This piece appears as part of our initiative on Identity & Representation, a six-month long project highlighting different facets of identity and how they shape the practices, conventions, and conversations happening in the Highsnobiety world. Head here for the full series.
Sneaker and streetwear culture has long been considered a boys club. Sneaker stores used to be desolate places for women; retailers would often cover their walls with styles for men and provide a range of grade school kicks for boys, while the women’s section would look empty in comparison. But in recent years, sneaker brands have started to think outside the box marked US men’s size 11 and cater to women.
The return of ’90s streetwear trends has meant that more women than ever want a piece of the unboxing action. Puffer jackets, bucket hats, and old-school sneakers such as the Nike Air Max 97 have made a strong comeback. On the catwalk, high fashion brands have also tapped into this aesthetic, releasing their own retro-inspired silhouettes — think Louis Vuitton’s LV Archlight and the Balenciaga Triple S.
The result is that sneakers have trumped luxury handbags to become the new in-demand accessory, with celebrities such as Kendall Jenner and Bella Hadid routinely spotted rocking limited edition kicks.
“I think a lot of brands are now developing their women’s line and making them stronger than ever, as they see the importance of the fast-growing female market,” explain Jade Yeung and Celia Solf of The Store in Berlin. “Years ago, the sneaker industry was male-dominated, but now there are a lot more girls on the scene, so there’s a need for cooler sneakers in women’s sizes, rather than catching the smaller end of men’s.”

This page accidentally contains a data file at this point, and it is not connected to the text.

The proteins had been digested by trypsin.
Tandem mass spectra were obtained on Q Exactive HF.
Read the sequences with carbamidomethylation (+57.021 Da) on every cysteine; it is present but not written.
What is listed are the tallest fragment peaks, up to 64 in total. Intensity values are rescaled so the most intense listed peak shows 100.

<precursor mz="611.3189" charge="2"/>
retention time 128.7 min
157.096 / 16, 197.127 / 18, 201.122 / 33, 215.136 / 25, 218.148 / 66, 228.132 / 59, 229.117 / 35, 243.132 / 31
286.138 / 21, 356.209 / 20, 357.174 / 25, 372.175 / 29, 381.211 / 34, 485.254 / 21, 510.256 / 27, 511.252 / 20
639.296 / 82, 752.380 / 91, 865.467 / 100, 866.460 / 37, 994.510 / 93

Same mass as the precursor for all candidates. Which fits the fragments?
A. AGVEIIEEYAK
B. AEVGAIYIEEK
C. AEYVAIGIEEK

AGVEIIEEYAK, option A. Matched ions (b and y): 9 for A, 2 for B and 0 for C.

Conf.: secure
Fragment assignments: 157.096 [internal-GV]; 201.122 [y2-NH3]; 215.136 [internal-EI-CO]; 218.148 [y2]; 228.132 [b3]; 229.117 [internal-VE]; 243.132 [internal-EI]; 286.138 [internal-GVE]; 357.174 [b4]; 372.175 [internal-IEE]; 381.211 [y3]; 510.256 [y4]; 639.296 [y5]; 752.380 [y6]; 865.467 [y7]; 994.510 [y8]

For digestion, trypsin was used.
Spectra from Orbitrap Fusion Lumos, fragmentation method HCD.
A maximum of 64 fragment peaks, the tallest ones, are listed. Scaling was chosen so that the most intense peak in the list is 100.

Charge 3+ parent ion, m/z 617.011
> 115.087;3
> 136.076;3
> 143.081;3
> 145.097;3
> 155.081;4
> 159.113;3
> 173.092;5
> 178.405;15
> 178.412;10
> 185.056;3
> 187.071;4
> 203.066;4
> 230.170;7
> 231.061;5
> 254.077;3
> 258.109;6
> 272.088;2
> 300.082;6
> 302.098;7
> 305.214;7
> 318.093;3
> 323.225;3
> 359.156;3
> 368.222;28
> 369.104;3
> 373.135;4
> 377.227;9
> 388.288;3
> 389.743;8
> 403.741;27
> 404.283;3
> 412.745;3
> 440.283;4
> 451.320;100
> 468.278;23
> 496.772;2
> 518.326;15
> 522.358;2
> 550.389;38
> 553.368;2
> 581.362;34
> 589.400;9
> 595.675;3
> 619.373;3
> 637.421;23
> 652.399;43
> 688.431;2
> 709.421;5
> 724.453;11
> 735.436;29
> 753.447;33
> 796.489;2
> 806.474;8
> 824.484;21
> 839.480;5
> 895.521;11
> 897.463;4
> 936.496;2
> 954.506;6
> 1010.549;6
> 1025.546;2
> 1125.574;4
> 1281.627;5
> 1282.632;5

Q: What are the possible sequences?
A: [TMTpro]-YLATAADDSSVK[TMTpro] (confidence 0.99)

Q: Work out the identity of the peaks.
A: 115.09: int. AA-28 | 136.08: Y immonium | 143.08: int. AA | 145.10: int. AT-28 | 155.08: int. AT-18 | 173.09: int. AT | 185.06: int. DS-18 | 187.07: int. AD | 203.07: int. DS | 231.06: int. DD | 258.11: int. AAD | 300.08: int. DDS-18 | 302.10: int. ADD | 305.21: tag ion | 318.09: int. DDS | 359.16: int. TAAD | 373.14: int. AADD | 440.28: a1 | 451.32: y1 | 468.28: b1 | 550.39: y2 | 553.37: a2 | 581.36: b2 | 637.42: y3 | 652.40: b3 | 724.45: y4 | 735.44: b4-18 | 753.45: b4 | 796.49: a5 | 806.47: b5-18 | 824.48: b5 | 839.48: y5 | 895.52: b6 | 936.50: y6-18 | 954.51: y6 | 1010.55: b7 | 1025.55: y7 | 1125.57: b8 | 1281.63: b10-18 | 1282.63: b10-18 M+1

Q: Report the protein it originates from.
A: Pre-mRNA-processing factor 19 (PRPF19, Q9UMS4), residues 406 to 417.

To capitalize on this, sportswear brands have started unveiling a wider selection of women’s-only styles, many of which capture the attention of men, too. From the extra-chunky FILA Disruptor to Nike’s forward-thinking M2K Tekno and ’00s-style P-6000 silhouettes, women and men alike have been hankering after these women-focused offerings. But what’s prompted the change?
To a degree, it’s down to the strategic way in which women’s sneakers are currently designed and distributed, with more women-specific outlets popping up. Danish retailer Naked, for instance, abides by its tagline of “Supplying Girls With Sneakers.” This year, the company has already released two high profile collaborations with Nike and adidas Consortium, both of which also proved popular among male consumers.
“With the Naked x adidas Consortium Magmur Runner, it was almost like designing a men’s shoe but with a female consumer in mind,” Naked creative producer Emily Petersen explains. “Women have always wanted exactly what men want when it comes to sneakers — because what is a gender-based shoe anyway?”
The Naked x adidas Consortium Ultraboost from the “Waves” pack is Naked’s bestseller — and the majority of the stock was bought by men. The shoe is dipped in a pastel-mint shade, a hue perhaps more traditionally associated with women’s fashion. “Nowadays, universal appeal is more down to the silhouette than the color,” says Petersen.
There has been a shift away from stereotypical tropes across the fashion industry, with “unisex” becoming the go-to buzzword. From a luxury perspective, co-ed catwalks have become standard, while sportswear and streetwear brands have started to debut lines tailored to everyone, from Lacoste’s SS19 collection and accompanying unisex lookbook to Nike’s recent “Gender Neutral” campaign.